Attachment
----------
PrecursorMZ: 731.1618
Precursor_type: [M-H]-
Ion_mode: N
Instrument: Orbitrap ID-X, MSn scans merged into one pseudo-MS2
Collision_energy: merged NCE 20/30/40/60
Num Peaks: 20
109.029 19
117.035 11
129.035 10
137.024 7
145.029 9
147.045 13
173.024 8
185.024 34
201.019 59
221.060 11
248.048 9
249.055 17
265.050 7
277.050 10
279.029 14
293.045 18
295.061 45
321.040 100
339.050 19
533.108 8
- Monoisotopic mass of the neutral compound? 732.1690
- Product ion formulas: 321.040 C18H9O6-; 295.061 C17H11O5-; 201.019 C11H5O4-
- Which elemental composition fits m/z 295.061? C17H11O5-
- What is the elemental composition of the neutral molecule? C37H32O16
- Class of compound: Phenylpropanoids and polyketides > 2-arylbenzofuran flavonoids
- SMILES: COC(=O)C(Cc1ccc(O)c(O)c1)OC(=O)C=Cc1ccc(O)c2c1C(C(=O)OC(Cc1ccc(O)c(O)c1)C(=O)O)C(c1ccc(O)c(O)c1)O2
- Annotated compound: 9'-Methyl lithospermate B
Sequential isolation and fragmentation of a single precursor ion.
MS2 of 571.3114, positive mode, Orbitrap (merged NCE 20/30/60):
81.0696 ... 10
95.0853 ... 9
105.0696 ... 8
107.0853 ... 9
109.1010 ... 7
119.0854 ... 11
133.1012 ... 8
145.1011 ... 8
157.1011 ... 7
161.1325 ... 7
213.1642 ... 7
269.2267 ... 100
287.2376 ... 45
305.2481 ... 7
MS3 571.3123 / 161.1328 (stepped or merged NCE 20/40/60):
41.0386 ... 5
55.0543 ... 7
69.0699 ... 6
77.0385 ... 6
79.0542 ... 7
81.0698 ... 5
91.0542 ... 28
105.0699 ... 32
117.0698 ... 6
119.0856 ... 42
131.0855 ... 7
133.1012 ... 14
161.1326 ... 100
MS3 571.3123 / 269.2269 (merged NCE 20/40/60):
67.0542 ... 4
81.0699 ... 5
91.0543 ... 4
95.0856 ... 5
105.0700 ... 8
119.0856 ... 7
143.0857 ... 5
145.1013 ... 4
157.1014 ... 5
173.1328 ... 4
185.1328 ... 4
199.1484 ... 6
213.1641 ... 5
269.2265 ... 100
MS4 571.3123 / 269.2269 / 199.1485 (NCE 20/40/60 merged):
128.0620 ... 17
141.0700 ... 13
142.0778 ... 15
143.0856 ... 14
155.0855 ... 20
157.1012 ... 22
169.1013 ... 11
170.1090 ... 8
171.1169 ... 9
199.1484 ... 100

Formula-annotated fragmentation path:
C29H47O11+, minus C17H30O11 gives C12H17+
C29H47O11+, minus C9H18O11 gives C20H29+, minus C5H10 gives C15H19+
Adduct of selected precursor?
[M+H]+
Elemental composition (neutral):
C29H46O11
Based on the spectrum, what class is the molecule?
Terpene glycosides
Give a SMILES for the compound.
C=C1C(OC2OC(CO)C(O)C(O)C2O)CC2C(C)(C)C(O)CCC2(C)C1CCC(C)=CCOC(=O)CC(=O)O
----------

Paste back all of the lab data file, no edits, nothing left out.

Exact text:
PrecursorMZ: 731.1618
Precursor_type: [M-H]-
Ion_mode: N
Instrument: Orbitrap ID-X, MSn scans merged into one pseudo-MS2
Collision_energy: merged NCE 20/30/40/60
Num Peaks: 20
109.029 19
117.035 11
129.035 10
137.024 7
145.029 9
147.045 13
173.024 8
185.024 34
201.019 59
221.060 11
248.048 9
249.055 17
265.050 7
277.050 10
279.029 14
293.045 18
295.061 45
321.040 100
339.050 19
533.108 8
- Monoisotopic mass of the neutral compound? 732.1690
- Product ion formulas: 321.040 C18H9O6-; 295.061 C17H11O5-; 201.019 C11H5O4-
- Which elemental composition fits m/z 295.061? C17H11O5-
- What is the elemental composition of the neutral molecule? C37H32O16
- Class of compound: Phenylpropanoids and polyketides > 2-arylbenzofuran flavonoids
- SMILES: COC(=O)C(Cc1ccc(O)c(O)c1)OC(=O)C=Cc1ccc(O)c2c1C(C(=O)OC(Cc1ccc(O)c(O)c1)C(=O)O)C(c1ccc(O)c(O)c1)O2
- Annotated compound: 9'-Methyl lithospermate B
Sequential isolation and fragmentation of a single precursor ion.
MS2 of 571.3114, positive mode, Orbitrap (merged NCE 20/30/60):
81.0696 ... 10
95.0853 ... 9
105.0696 ... 8
107.0853 ... 9
109.1010 ... 7
119.0854 ... 11
133.1012 ... 8
145.1011 ... 8
157.1011 ... 7
161.1325 ... 7
213.1642 ... 7
269.2267 ... 100
287.2376 ... 45
305.2481 ... 7
MS3 571.3123 / 161.1328 (stepped or merged NCE 20/40/60):
41.0386 ... 5
55.0543 ... 7
69.0699 ... 6
77.0385 ... 6
79.0542 ... 7
81.0698 ... 5
91.0542 ... 28
105.0699 ... 32
117.0698 ... 6
119.0856 ... 42
131.0855 ... 7
133.1012 ... 14
161.1326 ... 100
MS3 571.3123 / 269.2269 (merged NCE 20/40/60):
67.0542 ... 4
81.0699 ... 5
91.0543 ... 4
95.0856 ... 5
105.0700 ... 8
119.0856 ... 7
143.0857 ... 5
145.1013 ... 4
157.1014 ... 5
173.1328 ... 4
185.1328 ... 4
199.1484 ... 6
213.1641 ... 5
269.2265 ... 100
MS4 571.3123 / 269.2269 / 199.1485 (NCE 20/40/60 merged):
128.0620 ... 17
141.0700 ... 13
142.0778 ... 15
143.0856 ... 14
155.0855 ... 20
157.1012 ... 22
169.1013 ... 11
170.1090 ... 8
171.1169 ... 9
199.1484 ... 100

Formula-annotated fragmentation path:
C29H47O11+, minus C17H30O11 gives C12H17+
C29H47O11+, minus C9H18O11 gives C20H29+, minus C5H10 gives C15H19+
Adduct of selected precursor?
[M+H]+
Elemental composition (neutral):
C29H46O11
Based on the spectrum, what class is the molecule?
Terpene glycosides
Give a SMILES for the compound.
C=C1C(OC2OC(CO)C(O)C(O)C2O)CC2C(C)(C)C(O)CCC2(C)C1CCC(C)=CCOC(=O)CC(=O)O